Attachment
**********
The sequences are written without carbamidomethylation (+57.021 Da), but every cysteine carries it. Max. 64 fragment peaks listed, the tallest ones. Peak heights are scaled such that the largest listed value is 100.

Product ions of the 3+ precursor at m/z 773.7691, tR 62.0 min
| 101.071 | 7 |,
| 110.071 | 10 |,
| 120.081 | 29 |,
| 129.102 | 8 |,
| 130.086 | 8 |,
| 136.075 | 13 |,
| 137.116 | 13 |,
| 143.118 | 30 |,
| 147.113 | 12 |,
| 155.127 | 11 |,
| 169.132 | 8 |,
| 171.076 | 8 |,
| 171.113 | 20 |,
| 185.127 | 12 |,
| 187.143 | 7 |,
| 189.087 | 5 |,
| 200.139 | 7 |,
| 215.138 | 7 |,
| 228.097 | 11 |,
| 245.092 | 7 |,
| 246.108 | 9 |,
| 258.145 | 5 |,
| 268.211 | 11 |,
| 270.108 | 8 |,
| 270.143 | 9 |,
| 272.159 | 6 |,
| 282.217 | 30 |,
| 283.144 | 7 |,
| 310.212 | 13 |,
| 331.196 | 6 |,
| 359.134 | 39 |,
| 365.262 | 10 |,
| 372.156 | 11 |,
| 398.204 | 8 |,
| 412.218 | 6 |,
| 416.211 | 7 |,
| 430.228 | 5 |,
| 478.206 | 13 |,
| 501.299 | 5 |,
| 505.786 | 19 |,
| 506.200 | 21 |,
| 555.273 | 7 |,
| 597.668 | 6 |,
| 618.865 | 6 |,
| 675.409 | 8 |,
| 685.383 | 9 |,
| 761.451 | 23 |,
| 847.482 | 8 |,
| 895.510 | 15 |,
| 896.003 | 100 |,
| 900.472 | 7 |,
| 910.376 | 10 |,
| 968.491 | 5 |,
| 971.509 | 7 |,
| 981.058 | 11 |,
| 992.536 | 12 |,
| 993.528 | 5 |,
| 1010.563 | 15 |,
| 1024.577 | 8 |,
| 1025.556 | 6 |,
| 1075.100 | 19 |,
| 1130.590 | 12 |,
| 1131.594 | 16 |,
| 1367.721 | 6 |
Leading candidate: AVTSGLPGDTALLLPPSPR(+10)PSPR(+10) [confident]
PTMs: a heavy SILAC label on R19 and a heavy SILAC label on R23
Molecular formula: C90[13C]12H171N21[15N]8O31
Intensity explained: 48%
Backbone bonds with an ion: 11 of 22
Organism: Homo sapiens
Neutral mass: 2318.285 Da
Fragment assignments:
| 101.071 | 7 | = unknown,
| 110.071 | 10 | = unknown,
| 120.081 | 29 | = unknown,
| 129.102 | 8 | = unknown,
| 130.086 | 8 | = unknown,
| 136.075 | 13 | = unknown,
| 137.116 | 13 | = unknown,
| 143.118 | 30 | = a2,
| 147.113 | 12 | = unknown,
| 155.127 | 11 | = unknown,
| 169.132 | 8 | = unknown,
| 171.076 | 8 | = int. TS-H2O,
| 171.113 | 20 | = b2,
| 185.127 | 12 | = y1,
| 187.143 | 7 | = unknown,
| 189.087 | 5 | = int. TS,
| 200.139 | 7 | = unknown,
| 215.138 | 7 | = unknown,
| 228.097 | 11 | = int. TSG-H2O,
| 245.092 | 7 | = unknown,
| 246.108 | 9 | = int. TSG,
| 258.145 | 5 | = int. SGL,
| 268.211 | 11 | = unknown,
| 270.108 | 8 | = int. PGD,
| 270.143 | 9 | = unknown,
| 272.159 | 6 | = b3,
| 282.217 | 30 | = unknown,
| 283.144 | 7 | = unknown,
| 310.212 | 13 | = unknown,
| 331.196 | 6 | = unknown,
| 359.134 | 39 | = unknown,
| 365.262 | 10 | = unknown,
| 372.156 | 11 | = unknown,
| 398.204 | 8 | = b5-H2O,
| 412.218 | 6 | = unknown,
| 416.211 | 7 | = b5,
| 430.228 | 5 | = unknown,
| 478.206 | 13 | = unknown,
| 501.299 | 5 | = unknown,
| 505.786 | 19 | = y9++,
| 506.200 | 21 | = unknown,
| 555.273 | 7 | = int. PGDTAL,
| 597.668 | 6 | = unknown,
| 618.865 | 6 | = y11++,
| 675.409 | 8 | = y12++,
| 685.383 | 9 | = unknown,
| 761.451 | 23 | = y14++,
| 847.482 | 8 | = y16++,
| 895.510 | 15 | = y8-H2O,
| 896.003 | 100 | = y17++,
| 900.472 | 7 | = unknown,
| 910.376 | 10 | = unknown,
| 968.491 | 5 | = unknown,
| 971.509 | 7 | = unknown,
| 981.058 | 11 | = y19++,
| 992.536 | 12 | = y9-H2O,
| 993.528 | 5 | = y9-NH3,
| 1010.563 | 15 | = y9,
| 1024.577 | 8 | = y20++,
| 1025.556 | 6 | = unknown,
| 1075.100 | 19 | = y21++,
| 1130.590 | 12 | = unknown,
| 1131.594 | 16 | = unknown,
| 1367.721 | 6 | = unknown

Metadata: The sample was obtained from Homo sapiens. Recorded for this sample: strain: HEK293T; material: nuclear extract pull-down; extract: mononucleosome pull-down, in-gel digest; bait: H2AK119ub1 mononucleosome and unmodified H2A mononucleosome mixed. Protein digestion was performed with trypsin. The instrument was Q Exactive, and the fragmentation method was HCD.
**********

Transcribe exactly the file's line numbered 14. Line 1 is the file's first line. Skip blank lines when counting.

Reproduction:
| 171.076 | 8 |,